By Reem Shamseddine
Framework should set out conditions for government funding and sector incentives.
Top oil exporter Saudi Arabia hopes to approve a regulatory framework for investment in renewable energy in 2011, a top government official said on Wednesday.
The framework should set out the conditions of government funding and incentives for the sector, said Adullah al Shehri, governor of the Saudi Electricity and Cogeneration Authority (ECRA). Without them, the renewables sector would not progress in the kingdom, he said.
Shehri said: "We developed the policy and we were ready as regulators to submit to our board for approval and then take it to the council of ministers."
Government body ECRA is regulator of the water and desalination sector. ECRA had previously set a June 2010 target for approval of regulation.
He said: "If they (government) don't provide the funds nothing will move forward, this is our proposal...to get the government committed and (its) support."
The government also needed to clarify which body would be regulating renewables contracts going forward, he said.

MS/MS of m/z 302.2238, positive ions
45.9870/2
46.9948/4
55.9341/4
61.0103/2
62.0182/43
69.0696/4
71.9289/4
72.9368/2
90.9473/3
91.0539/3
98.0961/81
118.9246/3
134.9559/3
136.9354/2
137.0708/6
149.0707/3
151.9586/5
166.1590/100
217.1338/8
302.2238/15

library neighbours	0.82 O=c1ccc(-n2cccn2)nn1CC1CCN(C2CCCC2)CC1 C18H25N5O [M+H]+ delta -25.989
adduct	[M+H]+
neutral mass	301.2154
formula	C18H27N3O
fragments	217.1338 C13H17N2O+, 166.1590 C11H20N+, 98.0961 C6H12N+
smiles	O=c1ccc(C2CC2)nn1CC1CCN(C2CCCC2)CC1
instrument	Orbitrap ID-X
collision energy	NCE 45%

Speaking at an industry conference late on Tuesday, Shehri said: "Anybody who wants to invest (renewables) in Saudi Arabia will find it difficult to know who to talk to."
The kingdom announced in April it would set up a scientific centre called King Abdullah City for Atomic and Renewable Energy. The centre would be in charge of promoting research and sealing future deals.
The future role of ECRA will be to issue project licenses, he said.
ECRA has also suggested an auction to take place for power produced from renewable sources on a feed in tariff (FIT) model.
Shehri said: "We suggest that there will be an auction...and the result of that auction will determine the price. The lowest price will be the feed in tariff for the next three years."
Shehri said peak power demand in Saudi reached 41,000 megawatts in 2009 while power generation capacity is 46,000 MW.
The kingdom was improving links on the internal network so that existing capacity could be better used, he said.
He said: "We are also encouraging Saudi Electricity Co to make some improvements in the generation assets by producing ice and use it during the day to cool generators, so to produce more during peak hours."
The kingdom a few days ago approved an increase in electricity tariffs in industrial zones, which would be implemented in July, or August, Shehri said.
Last year the kingdom suffered debilitating power cuts in Jeddah, its second largest city and the country's commercial hub.
Tariffs would rise to 0.15 riyals from 0.12 riyals will vary during peak and off peak times, Shehri added. (Reuters)For all the latest banking and finance news from the UAE and Gulf countries, follow us on Twitter and Linkedin, like us on Facebook and subscribe to our YouTube page, which is updated daily.